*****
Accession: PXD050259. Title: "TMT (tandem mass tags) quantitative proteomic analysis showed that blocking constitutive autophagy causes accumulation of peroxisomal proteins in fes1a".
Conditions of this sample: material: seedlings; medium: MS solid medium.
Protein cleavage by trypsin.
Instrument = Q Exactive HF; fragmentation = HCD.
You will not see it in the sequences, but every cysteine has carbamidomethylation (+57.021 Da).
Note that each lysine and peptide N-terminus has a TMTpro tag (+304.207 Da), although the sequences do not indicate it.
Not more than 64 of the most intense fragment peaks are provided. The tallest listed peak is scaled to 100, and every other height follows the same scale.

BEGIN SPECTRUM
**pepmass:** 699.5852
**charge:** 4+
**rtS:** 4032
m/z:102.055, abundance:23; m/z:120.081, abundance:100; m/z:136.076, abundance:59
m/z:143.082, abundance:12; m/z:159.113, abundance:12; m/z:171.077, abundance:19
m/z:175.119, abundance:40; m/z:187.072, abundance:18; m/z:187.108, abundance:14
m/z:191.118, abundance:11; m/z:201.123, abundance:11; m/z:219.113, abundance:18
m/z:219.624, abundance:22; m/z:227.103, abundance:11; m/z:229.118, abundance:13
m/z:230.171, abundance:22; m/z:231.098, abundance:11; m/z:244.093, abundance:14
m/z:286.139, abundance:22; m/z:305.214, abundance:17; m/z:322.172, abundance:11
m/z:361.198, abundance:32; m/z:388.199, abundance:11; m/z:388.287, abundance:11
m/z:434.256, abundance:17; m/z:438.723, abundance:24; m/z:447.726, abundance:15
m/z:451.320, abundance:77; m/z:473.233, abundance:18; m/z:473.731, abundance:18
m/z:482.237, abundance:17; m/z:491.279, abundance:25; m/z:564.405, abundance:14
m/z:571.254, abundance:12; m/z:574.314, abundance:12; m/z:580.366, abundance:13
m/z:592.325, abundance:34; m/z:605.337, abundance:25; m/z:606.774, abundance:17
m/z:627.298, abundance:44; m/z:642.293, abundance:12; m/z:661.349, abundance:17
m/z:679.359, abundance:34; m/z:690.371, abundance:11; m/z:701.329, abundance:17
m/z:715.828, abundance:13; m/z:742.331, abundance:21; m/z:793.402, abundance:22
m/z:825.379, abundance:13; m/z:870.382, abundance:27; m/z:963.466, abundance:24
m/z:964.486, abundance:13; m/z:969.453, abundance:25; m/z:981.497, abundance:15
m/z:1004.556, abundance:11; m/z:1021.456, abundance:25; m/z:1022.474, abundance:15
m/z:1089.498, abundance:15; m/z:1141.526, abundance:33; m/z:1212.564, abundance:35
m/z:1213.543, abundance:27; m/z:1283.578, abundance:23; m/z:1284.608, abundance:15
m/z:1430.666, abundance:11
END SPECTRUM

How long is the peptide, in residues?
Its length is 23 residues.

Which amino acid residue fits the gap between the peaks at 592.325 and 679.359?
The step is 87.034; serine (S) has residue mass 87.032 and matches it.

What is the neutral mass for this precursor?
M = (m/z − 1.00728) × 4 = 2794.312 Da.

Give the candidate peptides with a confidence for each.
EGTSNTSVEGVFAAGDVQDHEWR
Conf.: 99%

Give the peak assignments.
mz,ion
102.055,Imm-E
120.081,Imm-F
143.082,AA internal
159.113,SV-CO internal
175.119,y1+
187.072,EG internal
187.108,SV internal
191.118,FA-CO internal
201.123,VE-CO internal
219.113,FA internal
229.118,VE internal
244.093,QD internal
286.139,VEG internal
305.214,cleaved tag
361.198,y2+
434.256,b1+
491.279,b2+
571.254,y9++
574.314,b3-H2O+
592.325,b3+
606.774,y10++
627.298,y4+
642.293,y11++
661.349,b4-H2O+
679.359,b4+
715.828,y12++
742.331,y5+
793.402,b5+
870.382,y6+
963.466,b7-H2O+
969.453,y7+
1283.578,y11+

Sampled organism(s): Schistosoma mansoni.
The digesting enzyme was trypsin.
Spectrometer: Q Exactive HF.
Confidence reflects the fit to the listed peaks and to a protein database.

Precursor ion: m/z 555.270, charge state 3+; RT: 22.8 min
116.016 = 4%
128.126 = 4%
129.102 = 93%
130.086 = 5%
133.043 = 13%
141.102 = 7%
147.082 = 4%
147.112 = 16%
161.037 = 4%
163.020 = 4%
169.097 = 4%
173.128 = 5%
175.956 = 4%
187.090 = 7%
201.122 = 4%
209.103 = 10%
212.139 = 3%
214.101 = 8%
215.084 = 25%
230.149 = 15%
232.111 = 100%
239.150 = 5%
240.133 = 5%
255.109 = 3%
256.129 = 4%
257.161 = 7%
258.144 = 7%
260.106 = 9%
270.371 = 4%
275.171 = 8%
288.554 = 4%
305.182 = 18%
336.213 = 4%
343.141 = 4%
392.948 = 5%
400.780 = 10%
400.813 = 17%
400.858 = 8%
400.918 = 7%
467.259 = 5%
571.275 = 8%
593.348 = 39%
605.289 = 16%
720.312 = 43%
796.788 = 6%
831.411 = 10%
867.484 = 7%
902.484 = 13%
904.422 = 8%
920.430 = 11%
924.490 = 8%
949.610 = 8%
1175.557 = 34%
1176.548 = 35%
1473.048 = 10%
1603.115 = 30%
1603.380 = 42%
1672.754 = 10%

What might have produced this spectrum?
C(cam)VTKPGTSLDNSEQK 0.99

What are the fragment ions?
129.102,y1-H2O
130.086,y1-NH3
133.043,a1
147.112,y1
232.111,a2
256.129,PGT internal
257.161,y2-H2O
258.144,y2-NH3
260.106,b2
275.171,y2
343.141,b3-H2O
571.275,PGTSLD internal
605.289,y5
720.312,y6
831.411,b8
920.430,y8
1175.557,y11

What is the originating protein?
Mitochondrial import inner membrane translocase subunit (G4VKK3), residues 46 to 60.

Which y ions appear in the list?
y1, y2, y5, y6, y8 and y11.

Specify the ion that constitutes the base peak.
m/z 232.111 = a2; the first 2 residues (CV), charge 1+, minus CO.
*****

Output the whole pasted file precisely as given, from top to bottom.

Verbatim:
Accession: PXD050259. Title: "TMT (tandem mass tags) quantitative proteomic analysis showed that blocking constitutive autophagy causes accumulation of peroxisomal proteins in fes1a".
Conditions of this sample: material: seedlings; medium: MS solid medium.
Protein cleavage by trypsin.
Instrument = Q Exactive HF; fragmentation = HCD.
You will not see it in the sequences, but every cysteine has carbamidomethylation (+57.021 Da).
Note that each lysine and peptide N-terminus has a TMTpro tag (+304.207 Da), although the sequences do not indicate it.
Not more than 64 of the most intense fragment peaks are provided. The tallest listed peak is scaled to 100, and every other height follows the same scale.

BEGIN SPECTRUM
**pepmass:** 699.5852
**charge:** 4+
**rtS:** 4032
m/z:102.055, abundance:23; m/z:120.081, abundance:100; m/z:136.076, abundance:59
m/z:143.082, abundance:12; m/z:159.113, abundance:12; m/z:171.077, abundance:19
m/z:175.119, abundance:40; m/z:187.072, abundance:18; m/z:187.108, abundance:14
m/z:191.118, abundance:11; m/z:201.123, abundance:11; m/z:219.113, abundance:18
m/z:219.624, abundance:22; m/z:227.103, abundance:11; m/z:229.118, abundance:13
m/z:230.171, abundance:22; m/z:231.098, abundance:11; m/z:244.093, abundance:14
m/z:286.139, abundance:22; m/z:305.214, abundance:17; m/z:322.172, abundance:11
m/z:361.198, abundance:32; m/z:388.199, abundance:11; m/z:388.287, abundance:11
m/z:434.256, abundance:17; m/z:438.723, abundance:24; m/z:447.726, abundance:15
m/z:451.320, abundance:77; m/z:473.233, abundance:18; m/z:473.731, abundance:18
m/z:482.237, abundance:17; m/z:491.279, abundance:25; m/z:564.405, abundance:14
m/z:571.254, abundance:12; m/z:574.314, abundance:12; m/z:580.366, abundance:13
m/z:592.325, abundance:34; m/z:605.337, abundance:25; m/z:606.774, abundance:17
m/z:627.298, abundance:44; m/z:642.293, abundance:12; m/z:661.349, abundance:17
m/z:679.359, abundance:34; m/z:690.371, abundance:11; m/z:701.329, abundance:17
m/z:715.828, abundance:13; m/z:742.331, abundance:21; m/z:793.402, abundance:22
m/z:825.379, abundance:13; m/z:870.382, abundance:27; m/z:963.466, abundance:24
m/z:964.486, abundance:13; m/z:969.453, abundance:25; m/z:981.497, abundance:15
m/z:1004.556, abundance:11; m/z:1021.456, abundance:25; m/z:1022.474, abundance:15
m/z:1089.498, abundance:15; m/z:1141.526, abundance:33; m/z:1212.564, abundance:35
m/z:1213.543, abundance:27; m/z:1283.578, abundance:23; m/z:1284.608, abundance:15
m/z:1430.666, abundance:11
END SPECTRUM

How long is the peptide, in residues?
Its length is 23 residues.

Which amino acid residue fits the gap between the peaks at 592.325 and 679.359?
The step is 87.034; serine (S) has residue mass 87.032 and matches it.

What is the neutral mass for this precursor?
M = (m/z − 1.00728) × 4 = 2794.312 Da.

Give the candidate peptides with a confidence for each.
EGTSNTSVEGVFAAGDVQDHEWR
Conf.: 99%

Give the peak assignments.
mz,ion
102.055,Imm-E
120.081,Imm-F
143.082,AA internal
159.113,SV-CO internal
175.119,y1+
187.072,EG internal
187.108,SV internal
191.118,FA-CO internal
201.123,VE-CO internal
219.113,FA internal
229.118,VE internal
244.093,QD internal
286.139,VEG internal
305.214,cleaved tag
361.198,y2+
434.256,b1+
491.279,b2+
571.254,y9++
574.314,b3-H2O+
592.325,b3+
606.774,y10++
627.298,y4+
642.293,y11++
661.349,b4-H2O+
679.359,b4+
715.828,y12++
742.331,y5+
793.402,b5+
870.382,y6+
963.466,b7-H2O+
969.453,y7+
1283.578,y11+

Sampled organism(s): Schistosoma mansoni.
The digesting enzyme was trypsin.
Spectrometer: Q Exactive HF.
Confidence reflects the fit to the listed peaks and to a protein database.

Precursor ion: m/z 555.270, charge state 3+; RT: 22.8 min
116.016 = 4%
128.126 = 4%
129.102 = 93%
130.086 = 5%
133.043 = 13%
141.102 = 7%
147.082 = 4%
147.112 = 16%
161.037 = 4%
163.020 = 4%
169.097 = 4%
173.128 = 5%
175.956 = 4%
187.090 = 7%
201.122 = 4%
209.103 = 10%
212.139 = 3%
214.101 = 8%
215.084 = 25%
230.149 = 15%
232.111 = 100%
239.150 = 5%
240.133 = 5%
255.109 = 3%
256.129 = 4%
257.161 = 7%
258.144 = 7%
260.106 = 9%
270.371 = 4%
275.171 = 8%
288.554 = 4%
305.182 = 18%
336.213 = 4%
343.141 = 4%
392.948 = 5%
400.780 = 10%
400.813 = 17%
400.858 = 8%
400.918 = 7%
467.259 = 5%
571.275 = 8%
593.348 = 39%
605.289 = 16%
720.312 = 43%
796.788 = 6%
831.411 = 10%
867.484 = 7%
902.484 = 13%
904.422 = 8%
920.430 = 11%
924.490 = 8%
949.610 = 8%
1175.557 = 34%
1176.548 = 35%
1473.048 = 10%
1603.115 = 30%
1603.380 = 42%
1672.754 = 10%

What might have produced this spectrum?
C(cam)VTKPGTSLDNSEQK 0.99

What are the fragment ions?
129.102,y1-H2O
130.086,y1-NH3
133.043,a1
147.112,y1
232.111,a2
256.129,PGT internal
257.161,y2-H2O
258.144,y2-NH3
260.106,b2
275.171,y2
343.141,b3-H2O
571.275,PGTSLD internal
605.289,y5
720.312,y6
831.411,b8
920.430,y8
1175.557,y11

What is the originating protein?
Mitochondrial import inner membrane translocase subunit (G4VKK3), residues 46 to 60.

Which y ions appear in the list?
y1, y2, y5, y6, y8 and y11.

Specify the ion that constitutes the base peak.
m/z 232.111 = a2; the first 2 residues (CV), charge 1+, minus CO.